Amrullah Saleh, who was vice-president and now claims to be the acting president of Afghanistan, said on Thursday said that nations must respect the rule of law, and not violence. He made the statement four days after the Taliban took over Afghanistan.

Saleh was responding on Twitter to Michael Johns, a former White House official. “Afghanistan is too big for Pakistan to swallow and too big for Talibs to govern,” Saleh said. “Don’t let your histories have a chapter on humiliation and bowing to terror groups.”

In another tweet, the former Afghan vice-president said he salutes “those who carry the national flag and thus stand for dignity of the nation and the country”.

The Taliban on Sunday took control of Afghanistan, entering the presidential palace in the capital of Kabul and ending an insurgent offensive that ripped through the country in the preceding days. Afghan President Ashraf Ghani fled the country on the same day and is now in the United Arab Emirates.

On Tuesday, Saleh had claimed that in Ghani’s absence he was the “legitimate care taker president” of the country according to the Constitution. He also said that he was in Afghanistan and was reaching out to all leaders to secure their support and consensus.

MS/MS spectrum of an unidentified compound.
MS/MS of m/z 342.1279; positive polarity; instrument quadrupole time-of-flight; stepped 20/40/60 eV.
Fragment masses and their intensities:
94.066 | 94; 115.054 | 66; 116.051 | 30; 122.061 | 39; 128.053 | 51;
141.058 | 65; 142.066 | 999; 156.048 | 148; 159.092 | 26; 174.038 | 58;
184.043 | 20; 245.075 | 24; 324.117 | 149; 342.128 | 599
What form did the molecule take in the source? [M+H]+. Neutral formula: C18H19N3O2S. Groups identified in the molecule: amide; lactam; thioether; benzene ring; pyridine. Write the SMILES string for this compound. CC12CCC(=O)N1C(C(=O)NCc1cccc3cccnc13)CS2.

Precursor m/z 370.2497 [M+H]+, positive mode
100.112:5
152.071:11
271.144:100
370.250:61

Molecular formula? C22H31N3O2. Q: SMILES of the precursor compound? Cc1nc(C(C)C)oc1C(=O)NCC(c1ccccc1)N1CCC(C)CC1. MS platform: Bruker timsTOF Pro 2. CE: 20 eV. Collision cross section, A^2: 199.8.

The former Afghan vice-president’s whereabouts are currently unknown. However, he is believed to have retreated to the Panjshir Valley, which has not been captured by the Taliban yet, according to AFP.

Zahir Aghbar, the Afghan ambassador to Tajikistan, told Reuters on Wednesday that he cannot say that Taliban have won the war in the country. “No, it was just Dr Ashraf Ghani who gave up power after treacherous talks with the Taliban,” he remarked.

“And only Panjshir resists, led by Vice President Amrullah Saleh,” he added.

Waheedullah Hashimi, a senior leader of the Taliban, on Wednesday told Reuters that Afghanistan may be governed by a ruling council headed by Taliban supreme leader Haibatullah Akhundzada. He said that the country will not be a democracy under the Taliban, but will be governed by the Sharia, or Islamic law.

On Tuesday, the Taliban told a press conference that no threat will be posed to any country from Afghanistan. A spokesperson for the militant group added that they would not seek revenge from anyone, including the ousted officials of the Afghanistan government, and the country’s security forces.